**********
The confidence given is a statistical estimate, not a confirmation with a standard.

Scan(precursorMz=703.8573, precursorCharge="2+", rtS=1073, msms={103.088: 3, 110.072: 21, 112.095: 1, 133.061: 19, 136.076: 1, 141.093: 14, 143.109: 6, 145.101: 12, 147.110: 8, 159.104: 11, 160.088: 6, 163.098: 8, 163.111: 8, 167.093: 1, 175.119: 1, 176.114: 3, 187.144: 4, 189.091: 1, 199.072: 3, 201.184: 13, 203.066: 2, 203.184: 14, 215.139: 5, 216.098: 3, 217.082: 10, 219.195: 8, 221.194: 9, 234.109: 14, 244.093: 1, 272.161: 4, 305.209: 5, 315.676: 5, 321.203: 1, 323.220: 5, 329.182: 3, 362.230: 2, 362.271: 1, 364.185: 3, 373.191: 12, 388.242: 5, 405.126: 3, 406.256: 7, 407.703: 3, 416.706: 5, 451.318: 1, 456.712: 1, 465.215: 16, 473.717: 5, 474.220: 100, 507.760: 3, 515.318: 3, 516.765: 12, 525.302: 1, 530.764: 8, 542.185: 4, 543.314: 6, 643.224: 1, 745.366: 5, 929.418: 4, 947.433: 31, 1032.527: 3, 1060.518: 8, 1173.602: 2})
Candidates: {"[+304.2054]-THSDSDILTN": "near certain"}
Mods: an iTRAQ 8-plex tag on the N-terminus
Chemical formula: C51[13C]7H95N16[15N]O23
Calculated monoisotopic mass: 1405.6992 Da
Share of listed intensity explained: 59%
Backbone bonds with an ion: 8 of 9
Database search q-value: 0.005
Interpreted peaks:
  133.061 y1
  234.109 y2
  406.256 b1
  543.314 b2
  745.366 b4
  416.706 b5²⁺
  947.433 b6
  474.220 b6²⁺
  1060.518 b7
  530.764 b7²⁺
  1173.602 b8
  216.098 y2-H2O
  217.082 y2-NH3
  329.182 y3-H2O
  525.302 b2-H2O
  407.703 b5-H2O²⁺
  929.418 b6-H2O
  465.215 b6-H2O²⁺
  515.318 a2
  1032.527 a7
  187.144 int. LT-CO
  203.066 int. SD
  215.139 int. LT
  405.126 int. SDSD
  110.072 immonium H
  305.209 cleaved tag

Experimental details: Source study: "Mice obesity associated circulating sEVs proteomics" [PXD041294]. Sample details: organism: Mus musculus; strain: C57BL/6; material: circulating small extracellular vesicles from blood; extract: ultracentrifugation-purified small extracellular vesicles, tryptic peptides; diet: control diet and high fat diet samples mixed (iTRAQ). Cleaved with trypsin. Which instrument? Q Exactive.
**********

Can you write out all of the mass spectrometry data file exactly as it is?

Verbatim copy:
The confidence given is a statistical estimate, not a confirmation with a standard.

Scan(precursorMz=703.8573, precursorCharge="2+", rtS=1073, msms={103.088: 3, 110.072: 21, 112.095: 1, 133.061: 19, 136.076: 1, 141.093: 14, 143.109: 6, 145.101: 12, 147.110: 8, 159.104: 11, 160.088: 6, 163.098: 8, 163.111: 8, 167.093: 1, 175.119: 1, 176.114: 3, 187.144: 4, 189.091: 1, 199.072: 3, 201.184: 13, 203.066: 2, 203.184: 14, 215.139: 5, 216.098: 3, 217.082: 10, 219.195: 8, 221.194: 9, 234.109: 14, 244.093: 1, 272.161: 4, 305.209: 5, 315.676: 5, 321.203: 1, 323.220: 5, 329.182: 3, 362.230: 2, 362.271: 1, 364.185: 3, 373.191: 12, 388.242: 5, 405.126: 3, 406.256: 7, 407.703: 3, 416.706: 5, 451.318: 1, 456.712: 1, 465.215: 16, 473.717: 5, 474.220: 100, 507.760: 3, 515.318: 3, 516.765: 12, 525.302: 1, 530.764: 8, 542.185: 4, 543.314: 6, 643.224: 1, 745.366: 5, 929.418: 4, 947.433: 31, 1032.527: 3, 1060.518: 8, 1173.602: 2})
Candidates: {"[+304.2054]-THSDSDILTN": "near certain"}
Mods: an iTRAQ 8-plex tag on the N-terminus
Chemical formula: C51[13C]7H95N16[15N]O23
Calculated monoisotopic mass: 1405.6992 Da
Share of listed intensity explained: 59%
Backbone bonds with an ion: 8 of 9
Database search q-value: 0.005
Interpreted peaks:
  133.061 y1
  234.109 y2
  406.256 b1
  543.314 b2
  745.366 b4
  416.706 b5²⁺
  947.433 b6
  474.220 b6²⁺
  1060.518 b7
  530.764 b7²⁺
  1173.602 b8
  216.098 y2-H2O
  217.082 y2-NH3
  329.182 y3-H2O
  525.302 b2-H2O
  407.703 b5-H2O²⁺
  929.418 b6-H2O
  465.215 b6-H2O²⁺
  515.318 a2
  1032.527 a7
  187.144 int. LT-CO
  203.066 int. SD
  215.139 int. LT
  405.126 int. SDSD
  110.072 immonium H
  305.209 cleaved tag

Experimental details: Source study: "Mice obesity associated circulating sEVs proteomics" [PXD041294]. Sample details: organism: Mus musculus; strain: C57BL/6; material: circulating small extracellular vesicles from blood; extract: ultracentrifugation-purified small extracellular vesicles, tryptic peptides; diet: control diet and high fat diet samples mixed (iTRAQ). Cleaved with trypsin. Which instrument? Q Exactive.